Jacqueline Monahan's Movie Reviews
- Category: Jacqueline Monahan
- Published on 06 June 2011
- Written by Jacqueline Monahan
Las Vegas Round The Clock
Jacqueline Monahan is an educator for the GEAR UP program at UNLV.
She is also an entertainment reporter for Lasvegasroundtheclock.com
X-Men: First Class
They may not be riding in luxury aboard some pimped-out aircraft, as the title might suggest, but X-Men had to start somewhere and most of them, the good guys anyway, can trace their discovery, roundup, cultivation and training to Charles Xavier, the future Professor X, in this history-bending prequel.
Beginning in 1944, we are introduced to Erik Lehnsherr (Bill Milner) and Charles Xavier (Laurence Belcher) in vastly different circumstances. They are both boys, mutants actually, possessed of powerful, telekinetic minds. Erik is in a Nazi concentration camp, where he inadvertently reveals how he can bend metal - with concentration – which takes on a new meaning here.
Charles lives on an upscale estate in New York and is a telepathic superstar. Two more mutants swiftly enter the picture in the ever changing forms of energy-absorbing Sebastian Shaw (Kevin Bacon) and shape shifting Raven (Jennifer Lawrence) attach themselves to Erik and Charles respectively, taking the mutant count to four. Again, the circumstances differ substantially, but the quartet will cross paths again, altering the planet’s history.
Fast forward eighteen years, to 1962. John F. Kennedy’s in office and the Cuban Missile Crisis places two superpowers at nuclear odds. The now-Professor Xavier (James McAvoy), specializing in genetic mutation along with his “sister” Raven, team up with CIA agent Moira MacTaggert (Rose Byrne) and an unnamed operative (Oliver Platt) against Shaw and his accomplice Emma Frost (January Jones) who are the REAL antagonists behind the Cold War as prophesied in the Marvel Comics universe.
An adult Lehnsherr (Michael Fassbender) teams up with Xavier to destroy Shaw, but the two men differ in temperament and philosophy. The hot-headed Lehnsherr wants revenge for his mother’s death in the camp. A kinder, gentler Xavier simply wants the evil Shaw stopped so that mankind and Marvel mutants can coexist.
The two men seek out and assemble a good mutant team to combat the bad mutant team. Here’s where the superhero names come in handy. Xavier, as head guy, gets to keep his title as Professor X. Lehnsherr, due to his ability to manipulate metal becomes Magneto. The blue-skinned, shape-shifting redhead known as Raven – perpetually disguised as a long-haired, fashionable blond becomes Mystique in original form.
Other “good mutants” are: Hank McCoy/Beast (Nicholas Hoult), Sean Cassidy/Banshee (Caleb Landry Jones), Armando Munoz/Darwin (Edi Gathegi), Alex Summers/Havok (Lucas Till) Angel Salvadore/Angel (Zoe Kravitz)
“Bad” mutants include Janos Quested/Riptide (Alex Gonzalez), and Azazel, the red faced demon (Jason Flemyng) in addition to the evil Shaw and telepathic, multi-faceted Frost.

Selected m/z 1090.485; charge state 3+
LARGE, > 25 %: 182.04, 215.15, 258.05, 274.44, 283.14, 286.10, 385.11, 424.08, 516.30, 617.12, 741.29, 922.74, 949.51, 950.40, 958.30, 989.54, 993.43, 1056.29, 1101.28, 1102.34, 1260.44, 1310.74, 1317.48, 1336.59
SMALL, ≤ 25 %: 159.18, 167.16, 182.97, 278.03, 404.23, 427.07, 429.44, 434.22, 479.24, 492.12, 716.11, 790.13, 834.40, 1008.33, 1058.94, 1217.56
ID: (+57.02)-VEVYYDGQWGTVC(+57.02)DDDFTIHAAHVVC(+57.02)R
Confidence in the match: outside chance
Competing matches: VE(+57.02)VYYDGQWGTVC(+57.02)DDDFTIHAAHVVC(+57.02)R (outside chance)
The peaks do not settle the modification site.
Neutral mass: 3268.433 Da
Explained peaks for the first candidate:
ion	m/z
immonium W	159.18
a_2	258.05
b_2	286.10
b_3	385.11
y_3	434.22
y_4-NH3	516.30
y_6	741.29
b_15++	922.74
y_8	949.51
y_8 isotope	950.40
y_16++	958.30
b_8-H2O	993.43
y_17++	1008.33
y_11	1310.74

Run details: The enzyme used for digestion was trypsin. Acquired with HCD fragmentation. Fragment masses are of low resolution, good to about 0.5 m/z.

All of them will get to show off…I mean demonstrate their superpowers.
The film is super-stuffed with backstory and subplots, so I won’t even begin to enumerate our mutants’ abilities except to say expect conflicts that employ fireballs, sonic beams, flight, invisibility, speed, whirlwinds, and teleportation.
There are turncoats and defectors; any decent Cold War has them.
James McAvoy and Michael Fassbender are the acting tag-team that anchors this effort. Kevin Bacon looks like he’s having a good time being bad. After all, someone with that surname belongs at the helm of a submarine in the Bay of Pigs, right? January Jones is suitably frosty and non-emotive in her icily seductive role. Jennifer Lawrence is good for a few meaningful glances when her character is not obsessing about her looks.
Directed by Matthew Vaughn (Kick Ass, Stardust) the film takes distracting liberties with the early sixties time period. It’s supposed to be set in 1962, but the long hair and mod styles suggest 1967 – a great distraction when juxtaposed with archival footage of President Kennedy. Shaw’s submarine of mutant mischief has a set that looks like it’s on a magical mystery tour of its own. Men sport long hair and mod clothes.
Elsewhere in the film, the women’s skirts are as short as their male counterparts’ hair is long. There are a distressing amount of lingerie shots. Hairstyles are anachronistically out of place on both genders. I am willing to suspend my disbelief only so far. Riptide could make a ponytail with his locks; sprouting wings (like Angel does) would be more feasible than that in 1962.
A Wolverine (Hugh Jackman) cameo brought audible cheers from the audience. Storm must be on the horizon, because she wasn’t around at all.
Fans of the comics will either embrace this version or shudder at its variations, huffing and puffing about purist pretensions while secretly deriving guilty pleasure from them. It’s slick-looking, hindered by sometimes inane dialogue (someone actually says “whatever”) and detracts from female power by basing it on superficial appearance.
Other than that, it’s perfectly fine, just not X-cellent.